Tag Archives: Tiger Swallowtail

See My Wings

On my recent cycling and hiking forays into the local canyons, I have been graced with the presence of hundreds of gorgeous, enormous Tiger Swallowtail butterflies.  Such amazing creatures!  Utterly vulnerable, yet mighty and magnificent in their beauty and flight.  I reached into the memory of my butterfly collecting days (God forgive me) and my first experience of seeing a butterfly wing under a microscope.  That these stunning creatures can fly on flimsy wings astonishes me.  They embody such a rare combination: beauty and strength and humility.  With no worry for their future, with no thought of the impossibility of them against the world, they fly and fly, in spite of the skeptic.  This poem grasps at the metaphor of a butterfly’s flight to contemplate the concepts of beauty, introspection, the flight of the human soul, and the finding of hope, faith, and trust in this life.  I hope you enjoy it.

SEE MY WINGS

Look closely
at my wings,
carefully,
do not touch,
scrutinize
up close
with the microscope of your brain
and see,
see scale upon scale
in row upon row,
the most exquisite tapestry
known:
orange and blue
spots and whorls
blending
into one another;
yellow and black
fields and stripes,
veined,
coursing
under Sun’s heat
and tiny flutterings
that flash beauty unabashed and unaware,
that lift on wing
into apparent invisibility
of air and sky,
of breath and life,
of trust
implausible and true.

Roger Evans Baker is the author of Rabbit Lane: Memoir of a Country Road.  The non-fiction book is available in print and for Kindle at Amazon.  Rose Gluck Reviews recently reviewed Rabbit Lane in Words and Pictures.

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Fly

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I watched a battered Tiger Swallowtail fly awkwardly from flower to flower, clinging precariously from its remaining feet, its tails cracked and broken.  How sad, I thought, that this usually stunning butterfly has lost its beauty.  Only later did it occur to me that the swallowtail had lost nothing of real beauty.  It lived on, though battered by storms, by would-be predators.  What it had lost in glamour it had gained in strength and nobility.  And it still commanded the air.  It still indulged in the sweetness of life.  This poem celebrates the swallowtail.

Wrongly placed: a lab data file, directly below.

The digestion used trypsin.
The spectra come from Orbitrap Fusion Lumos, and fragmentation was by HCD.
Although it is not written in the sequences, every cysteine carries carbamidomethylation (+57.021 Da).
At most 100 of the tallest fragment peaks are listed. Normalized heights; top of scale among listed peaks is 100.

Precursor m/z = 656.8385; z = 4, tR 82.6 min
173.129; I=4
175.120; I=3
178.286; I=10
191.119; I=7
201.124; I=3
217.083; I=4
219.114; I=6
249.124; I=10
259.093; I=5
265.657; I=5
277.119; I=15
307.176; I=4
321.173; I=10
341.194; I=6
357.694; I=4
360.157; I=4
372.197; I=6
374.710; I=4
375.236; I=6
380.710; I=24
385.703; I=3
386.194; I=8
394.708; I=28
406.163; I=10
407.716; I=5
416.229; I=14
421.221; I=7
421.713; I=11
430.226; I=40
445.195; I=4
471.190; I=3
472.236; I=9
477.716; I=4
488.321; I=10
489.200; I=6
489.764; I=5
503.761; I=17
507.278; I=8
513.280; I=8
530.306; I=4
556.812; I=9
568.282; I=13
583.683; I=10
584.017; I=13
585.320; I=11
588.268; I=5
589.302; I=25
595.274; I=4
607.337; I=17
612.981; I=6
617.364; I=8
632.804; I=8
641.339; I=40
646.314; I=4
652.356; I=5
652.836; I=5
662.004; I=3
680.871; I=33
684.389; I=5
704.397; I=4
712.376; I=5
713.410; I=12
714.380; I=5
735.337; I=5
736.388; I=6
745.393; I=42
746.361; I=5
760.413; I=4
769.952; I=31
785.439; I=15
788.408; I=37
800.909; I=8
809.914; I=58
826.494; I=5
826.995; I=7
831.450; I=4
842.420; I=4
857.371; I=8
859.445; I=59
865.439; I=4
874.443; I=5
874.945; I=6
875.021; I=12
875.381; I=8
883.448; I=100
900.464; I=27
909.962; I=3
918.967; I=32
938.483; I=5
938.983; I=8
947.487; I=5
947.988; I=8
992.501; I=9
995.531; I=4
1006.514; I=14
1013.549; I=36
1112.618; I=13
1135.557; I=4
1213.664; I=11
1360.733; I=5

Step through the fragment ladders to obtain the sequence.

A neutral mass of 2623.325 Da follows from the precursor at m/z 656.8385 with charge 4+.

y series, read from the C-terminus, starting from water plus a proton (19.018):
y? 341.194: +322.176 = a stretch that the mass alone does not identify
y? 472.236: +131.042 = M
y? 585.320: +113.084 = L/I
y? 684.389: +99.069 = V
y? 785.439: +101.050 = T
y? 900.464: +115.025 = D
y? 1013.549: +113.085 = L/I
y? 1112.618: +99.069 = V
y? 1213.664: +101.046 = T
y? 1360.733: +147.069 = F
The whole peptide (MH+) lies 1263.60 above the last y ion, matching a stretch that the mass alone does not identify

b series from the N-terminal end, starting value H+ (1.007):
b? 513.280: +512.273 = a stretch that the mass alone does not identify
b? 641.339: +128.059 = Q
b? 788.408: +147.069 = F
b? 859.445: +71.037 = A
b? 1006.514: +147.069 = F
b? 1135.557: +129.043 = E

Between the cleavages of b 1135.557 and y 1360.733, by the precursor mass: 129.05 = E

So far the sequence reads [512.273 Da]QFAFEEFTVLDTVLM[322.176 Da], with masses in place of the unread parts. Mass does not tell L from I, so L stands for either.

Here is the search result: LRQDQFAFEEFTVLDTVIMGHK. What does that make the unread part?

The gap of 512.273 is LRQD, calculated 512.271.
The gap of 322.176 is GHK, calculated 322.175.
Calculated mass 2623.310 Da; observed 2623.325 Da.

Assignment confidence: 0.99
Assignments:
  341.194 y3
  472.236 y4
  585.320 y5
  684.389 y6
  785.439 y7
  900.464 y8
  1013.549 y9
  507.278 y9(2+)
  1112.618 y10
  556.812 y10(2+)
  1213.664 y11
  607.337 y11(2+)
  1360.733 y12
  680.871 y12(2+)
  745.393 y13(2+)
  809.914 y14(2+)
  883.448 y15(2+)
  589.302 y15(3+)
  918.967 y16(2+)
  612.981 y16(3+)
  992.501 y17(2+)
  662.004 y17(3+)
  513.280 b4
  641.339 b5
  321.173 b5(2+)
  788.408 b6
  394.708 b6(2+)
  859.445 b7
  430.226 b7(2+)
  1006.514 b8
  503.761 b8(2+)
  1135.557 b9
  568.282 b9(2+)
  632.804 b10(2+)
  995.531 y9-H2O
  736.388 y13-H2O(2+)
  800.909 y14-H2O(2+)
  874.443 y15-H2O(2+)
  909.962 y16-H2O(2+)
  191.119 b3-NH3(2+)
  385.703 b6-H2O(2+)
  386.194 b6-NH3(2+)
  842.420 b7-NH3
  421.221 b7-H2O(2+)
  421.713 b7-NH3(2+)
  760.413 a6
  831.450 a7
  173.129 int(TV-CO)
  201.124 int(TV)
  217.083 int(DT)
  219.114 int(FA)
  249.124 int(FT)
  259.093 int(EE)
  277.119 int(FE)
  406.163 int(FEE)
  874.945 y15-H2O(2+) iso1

FLY

Today you limp
on air:
wings faded,
edges serrated,
tails broken off.
Still, flowers
beckon
you to push awkwardly on,
to cling with three barbed feet.
Uncurl your coil
to taste the sweetness
of the flowers
today.

Fences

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Farm fences flank me as I walk on Rabbit Lane two days before Christmas.  Walking the length of the country road, I begin to contemplate the nature of fences.  Fences keep the cattle in their pastures, while keeping pheasant poachers out.  Fences remind me of the limitations I put on myself through fear and doubt.  I think of social, legal, political, and relationship boundaries.  I ponder that each cedar fence post used to be a juniper tree thriving in the Utah desert.  I imagine lines of soldiers marching into battle in distant early-morning mists.  Ultimately, we can choose to transcend many of our life’s fences, like the butterfly that simply flies over, as if the fences do not exist.

FENCES

Grain-field fences march
away in a disciplined line,
cedar post after cedar post,
rough-barked,
each tugging its barbs
taut as burning guns
at soldiers’ cheeks, marching
straight and away at an acute angle
to the way I would go,
hemming me in with wicked wire
points, urging me down, at the risk
of gash and scar, the direct
and dusty disciplined road,
while a Tiger Swallowtail
lazily wafts its easy way across
the fence to flutter above
the ripe wheat tops,
and a Western Kingbird
darts here and there,
erratic, up and down,
above all artificial lines, chasing
invisible insects overhead.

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